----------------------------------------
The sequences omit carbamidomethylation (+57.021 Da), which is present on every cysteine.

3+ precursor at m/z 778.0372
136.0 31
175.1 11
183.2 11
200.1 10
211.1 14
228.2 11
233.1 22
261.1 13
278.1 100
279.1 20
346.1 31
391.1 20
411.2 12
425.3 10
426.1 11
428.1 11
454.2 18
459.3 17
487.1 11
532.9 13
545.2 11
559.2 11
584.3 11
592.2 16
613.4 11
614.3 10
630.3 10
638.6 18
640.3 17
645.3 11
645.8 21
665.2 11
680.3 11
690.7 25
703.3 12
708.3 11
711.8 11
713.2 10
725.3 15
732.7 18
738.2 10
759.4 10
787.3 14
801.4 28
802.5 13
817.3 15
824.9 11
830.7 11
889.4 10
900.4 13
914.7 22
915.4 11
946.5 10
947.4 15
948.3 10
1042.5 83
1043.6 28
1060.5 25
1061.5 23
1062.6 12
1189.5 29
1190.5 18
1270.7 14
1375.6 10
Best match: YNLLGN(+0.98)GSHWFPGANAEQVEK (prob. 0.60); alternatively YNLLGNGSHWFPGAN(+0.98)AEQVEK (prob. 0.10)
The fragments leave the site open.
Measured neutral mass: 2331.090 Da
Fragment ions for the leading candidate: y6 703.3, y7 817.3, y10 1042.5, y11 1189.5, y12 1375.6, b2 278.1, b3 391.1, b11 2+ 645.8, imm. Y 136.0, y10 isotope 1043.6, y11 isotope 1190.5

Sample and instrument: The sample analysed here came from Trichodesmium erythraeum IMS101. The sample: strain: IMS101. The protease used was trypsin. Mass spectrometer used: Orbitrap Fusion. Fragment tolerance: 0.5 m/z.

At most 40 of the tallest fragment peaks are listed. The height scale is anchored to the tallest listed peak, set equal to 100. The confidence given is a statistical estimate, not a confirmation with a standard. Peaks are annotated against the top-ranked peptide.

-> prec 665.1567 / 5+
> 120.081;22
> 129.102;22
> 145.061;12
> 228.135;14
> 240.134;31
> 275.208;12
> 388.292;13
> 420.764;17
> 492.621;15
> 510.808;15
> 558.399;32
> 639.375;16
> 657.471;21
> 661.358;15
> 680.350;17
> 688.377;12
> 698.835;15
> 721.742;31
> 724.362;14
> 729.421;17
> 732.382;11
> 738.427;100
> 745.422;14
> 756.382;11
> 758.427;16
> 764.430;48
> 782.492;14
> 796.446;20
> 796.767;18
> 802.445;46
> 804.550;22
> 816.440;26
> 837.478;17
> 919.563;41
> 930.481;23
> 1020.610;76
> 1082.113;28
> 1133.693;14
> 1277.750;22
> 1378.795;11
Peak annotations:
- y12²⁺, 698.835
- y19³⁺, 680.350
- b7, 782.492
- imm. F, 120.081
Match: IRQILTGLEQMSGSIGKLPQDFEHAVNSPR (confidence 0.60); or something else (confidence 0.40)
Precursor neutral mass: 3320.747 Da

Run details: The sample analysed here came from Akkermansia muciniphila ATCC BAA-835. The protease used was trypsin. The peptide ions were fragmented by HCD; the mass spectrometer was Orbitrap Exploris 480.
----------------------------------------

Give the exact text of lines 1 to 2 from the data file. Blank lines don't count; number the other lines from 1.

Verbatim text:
The sequences omit carbamidomethylation (+57.021 Da), which is present on every cysteine.

3+ precursor at m/z 778.0372